Subcompact comeback inspired by expensive gas
By Greg Wiles
Advertiser Staff Writer
By Greg Wiles
Donna Yoshimura and her daughter, Dena, stood eyeing up Toyota Motor Corp.'s new Yaris, admiring its lines and, more importantly, its sticker price of about $14,000.
"It's cheap. It's small," said Dena. "You're paying a used-car price for a new one."
And "it's good on mileage," chimed in Donna, who also planned to look at Honda Motor Co.'s new subcompact, the Fit, as she shopped for a graduation present for her daughter.
Indeed, the Yaris, Fit and Nissan's soon-to-debut Versa are attracting attention for their 30-something gas mileage and sub-$14,000 starting prices. The new cars are generating buzz about the subcompact category and are forecast to help resuscitate sales for the smallest car class nationally.
The three Japanese cars are being introduced in the U.S. after selling well in other countries with higher gasoline prices. They join other subcompacts already in the market, including Chevrolet's redesigned Aveo, Hyundai's Accent and Kia's Rio.
Even people who aren't traditionally buyers of the entry-level cars are taking a look at them because of the gasoline savings and not-your-father's Pinto styling. The cars may appeal to empty-nesters who don't have to drive around their kids, or as a second family car for people who like something economical for running to the market or commuting.
"Those cars are going out as fast as they are coming in," said Don Brower, general sales manager at Pflueger Honda on Ala Moana, talking about the Fit. "Those cars are going to have a high demand for the next year or so."
U.S. subcompact sales are forecast to be one of the fastest-growing car segments this year by Boston-based Global Insight Inc., a consultant and economic forecaster. It projects sales will jump to more than 300,000 units this year from a little less than 200,000 last year.
The gasoline economics are also clear. Someone driving 10,000 miles a year and getting 20 miles a gallon will have an annual gasoline bill of $1,550 at $3.10 a gallon. Switching to a car getting 32 miles would save more than $580 a year.
"It's practically the right product at the right time," said Jesse Toprack, an analyst with Santa Monica, Calif.-based Edmunds .com. He said Yaris' sales have jumped beyond its predecessor, the Echo, making it a significant product for Toyota.
Car dealers said it's difficult to say whether the trend will become permanent, with more people forever tilted toward subcompacts, compacts and hybrids.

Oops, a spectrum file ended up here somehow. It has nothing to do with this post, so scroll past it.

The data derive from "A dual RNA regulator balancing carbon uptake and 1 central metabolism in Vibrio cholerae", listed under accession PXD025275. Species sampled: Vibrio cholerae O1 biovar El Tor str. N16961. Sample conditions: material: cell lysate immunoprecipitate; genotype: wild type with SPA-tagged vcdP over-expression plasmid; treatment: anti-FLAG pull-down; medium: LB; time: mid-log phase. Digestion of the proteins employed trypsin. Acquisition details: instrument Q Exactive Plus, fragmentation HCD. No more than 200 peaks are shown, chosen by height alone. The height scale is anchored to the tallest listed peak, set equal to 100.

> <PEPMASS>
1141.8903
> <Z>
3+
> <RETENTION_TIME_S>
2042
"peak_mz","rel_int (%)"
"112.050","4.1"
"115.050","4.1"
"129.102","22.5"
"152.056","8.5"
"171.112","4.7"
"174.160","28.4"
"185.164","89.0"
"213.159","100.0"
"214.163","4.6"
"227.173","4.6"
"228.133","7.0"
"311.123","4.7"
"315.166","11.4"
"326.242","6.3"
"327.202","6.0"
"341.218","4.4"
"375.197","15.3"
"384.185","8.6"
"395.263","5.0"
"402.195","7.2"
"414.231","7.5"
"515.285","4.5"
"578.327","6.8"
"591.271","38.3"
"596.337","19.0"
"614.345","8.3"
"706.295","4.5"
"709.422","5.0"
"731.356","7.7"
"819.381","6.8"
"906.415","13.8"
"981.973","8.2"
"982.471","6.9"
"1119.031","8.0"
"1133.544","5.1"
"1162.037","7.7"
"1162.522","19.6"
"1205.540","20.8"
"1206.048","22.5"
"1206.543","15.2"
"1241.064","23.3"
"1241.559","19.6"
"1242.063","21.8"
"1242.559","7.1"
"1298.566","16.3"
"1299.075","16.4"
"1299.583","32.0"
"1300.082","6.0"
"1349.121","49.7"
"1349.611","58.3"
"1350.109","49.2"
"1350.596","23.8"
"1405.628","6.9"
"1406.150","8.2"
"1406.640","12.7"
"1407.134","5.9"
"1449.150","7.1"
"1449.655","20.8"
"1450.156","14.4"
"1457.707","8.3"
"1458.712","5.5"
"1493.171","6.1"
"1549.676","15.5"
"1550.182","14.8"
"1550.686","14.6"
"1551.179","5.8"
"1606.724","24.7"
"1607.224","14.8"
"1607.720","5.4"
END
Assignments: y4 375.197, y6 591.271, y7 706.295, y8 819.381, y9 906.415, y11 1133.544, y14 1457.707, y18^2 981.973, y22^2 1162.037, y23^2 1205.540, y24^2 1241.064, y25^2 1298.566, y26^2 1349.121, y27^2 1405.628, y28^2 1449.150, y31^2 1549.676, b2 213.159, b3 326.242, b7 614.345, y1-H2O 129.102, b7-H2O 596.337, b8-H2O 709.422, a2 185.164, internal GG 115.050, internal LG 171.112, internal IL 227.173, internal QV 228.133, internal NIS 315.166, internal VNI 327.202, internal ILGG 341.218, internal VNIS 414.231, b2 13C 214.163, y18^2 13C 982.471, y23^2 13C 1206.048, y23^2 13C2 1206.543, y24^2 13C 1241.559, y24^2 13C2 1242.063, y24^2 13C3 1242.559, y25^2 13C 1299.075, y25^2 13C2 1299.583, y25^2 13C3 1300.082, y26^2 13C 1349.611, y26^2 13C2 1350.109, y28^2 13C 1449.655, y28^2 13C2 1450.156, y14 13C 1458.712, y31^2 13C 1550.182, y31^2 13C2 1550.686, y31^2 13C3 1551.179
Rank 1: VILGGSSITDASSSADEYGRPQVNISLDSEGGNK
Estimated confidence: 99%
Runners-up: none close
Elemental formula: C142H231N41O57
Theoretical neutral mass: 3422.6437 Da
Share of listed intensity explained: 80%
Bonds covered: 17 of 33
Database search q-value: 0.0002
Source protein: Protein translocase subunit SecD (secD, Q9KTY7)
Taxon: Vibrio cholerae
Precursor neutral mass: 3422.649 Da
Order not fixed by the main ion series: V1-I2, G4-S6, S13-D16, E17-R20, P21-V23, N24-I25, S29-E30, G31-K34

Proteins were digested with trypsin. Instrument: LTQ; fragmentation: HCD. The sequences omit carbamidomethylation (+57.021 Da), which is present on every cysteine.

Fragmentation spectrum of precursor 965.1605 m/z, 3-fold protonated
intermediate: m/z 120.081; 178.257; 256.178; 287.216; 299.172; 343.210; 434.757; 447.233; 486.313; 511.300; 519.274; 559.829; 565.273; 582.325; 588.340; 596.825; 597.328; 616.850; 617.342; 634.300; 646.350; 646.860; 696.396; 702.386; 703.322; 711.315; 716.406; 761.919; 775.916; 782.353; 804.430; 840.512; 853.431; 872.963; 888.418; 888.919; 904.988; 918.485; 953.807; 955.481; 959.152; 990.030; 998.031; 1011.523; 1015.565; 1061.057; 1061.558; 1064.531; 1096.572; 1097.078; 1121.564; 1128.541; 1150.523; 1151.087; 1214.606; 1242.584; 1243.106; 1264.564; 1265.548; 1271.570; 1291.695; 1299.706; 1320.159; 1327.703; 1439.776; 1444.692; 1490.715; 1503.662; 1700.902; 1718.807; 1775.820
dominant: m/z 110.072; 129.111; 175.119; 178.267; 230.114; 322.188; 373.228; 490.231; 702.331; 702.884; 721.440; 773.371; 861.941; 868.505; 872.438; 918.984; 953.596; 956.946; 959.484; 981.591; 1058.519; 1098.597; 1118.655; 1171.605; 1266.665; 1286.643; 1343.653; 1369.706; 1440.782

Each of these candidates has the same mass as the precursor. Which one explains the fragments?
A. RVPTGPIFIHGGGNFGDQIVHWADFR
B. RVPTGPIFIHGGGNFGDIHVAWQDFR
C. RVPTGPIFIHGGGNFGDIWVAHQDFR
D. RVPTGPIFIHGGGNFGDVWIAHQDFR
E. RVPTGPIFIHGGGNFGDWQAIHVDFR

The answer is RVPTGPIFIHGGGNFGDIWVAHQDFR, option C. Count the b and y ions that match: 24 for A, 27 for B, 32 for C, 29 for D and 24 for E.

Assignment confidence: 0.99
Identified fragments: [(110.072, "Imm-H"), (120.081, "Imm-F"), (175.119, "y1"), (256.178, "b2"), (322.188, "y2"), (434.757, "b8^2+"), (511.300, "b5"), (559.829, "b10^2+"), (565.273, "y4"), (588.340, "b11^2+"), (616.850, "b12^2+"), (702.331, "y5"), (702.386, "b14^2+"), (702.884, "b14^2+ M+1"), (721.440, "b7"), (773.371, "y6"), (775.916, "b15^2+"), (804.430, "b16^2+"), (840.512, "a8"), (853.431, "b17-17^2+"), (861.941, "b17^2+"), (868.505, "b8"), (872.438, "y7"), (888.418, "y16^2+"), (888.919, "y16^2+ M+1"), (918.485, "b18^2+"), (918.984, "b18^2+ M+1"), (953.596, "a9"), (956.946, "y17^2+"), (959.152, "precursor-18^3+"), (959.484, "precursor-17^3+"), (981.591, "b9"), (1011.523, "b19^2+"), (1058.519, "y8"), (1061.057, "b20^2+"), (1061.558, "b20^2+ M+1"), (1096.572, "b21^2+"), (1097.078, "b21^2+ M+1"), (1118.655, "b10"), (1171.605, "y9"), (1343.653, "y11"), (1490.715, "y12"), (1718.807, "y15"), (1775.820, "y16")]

Dealers said people are asking more questions about fuel efficiency, but they continue to buy sport utility vehicles and large trucks that typically haven't been at the top of the mileage list, dealers said. Sales of the biggest SUVs may be slumping as people trade down to so-called "crossover" vehicles, or SUVs built on lighter car chassis instead of truck frames.
"There are people who need trucks for business purposes or for some functionality they can only get with a truck or SUV," said Rick Ching, senior vice president of Servco Pacific Inc., the state's largest automobile seller with its Toyota, Scion, Suzuki and Chevrolet vehicles.
He said Servco has been pleased with Yaris sales and with its customer demographic that ranges from first-time car buyers to elders and folks who just want basic transportation with good mileage.
At Honda dealerships, the reports are similar. Attractive styling and more features add panache that earlier subcompacts may not have had.
"It's not like 'I'm buying this because I can't afford anything else,' " said Stan Masamitsu, president of the Tony Hawaii Automotive Group Ltd., which sells the Fit as well as the Hyundai Accent subcompact, and will have the Versa, Nissan's subcompact entry that is scheduled to drive onto car lots this month.
"Calling it entry level is a little bit misleading."
But small isn't beautiful for everyone. Honolulu resident Chad Okumoto, 36, said the Fit was too tiny for his liking as he looked at a Suzuki Aerio for his fiancee.
The Aerio still gets an enviable 30-plus miles a gallon on the highway. So do the Honda Civic and the redesigned Nissan Sentra, both of which are bigger than subcompacts. George Magliano, director of Global Insight's automotive industry research, says the new subcompacts may steal some buyers away from their compact cousins, but that long-term, the subcompact market is limited.
"The market is going to grow, but it's not going to explode quite like people expect it," Magliano said. "People like to have a little more room."
Reach Greg Wiles at email@example.com.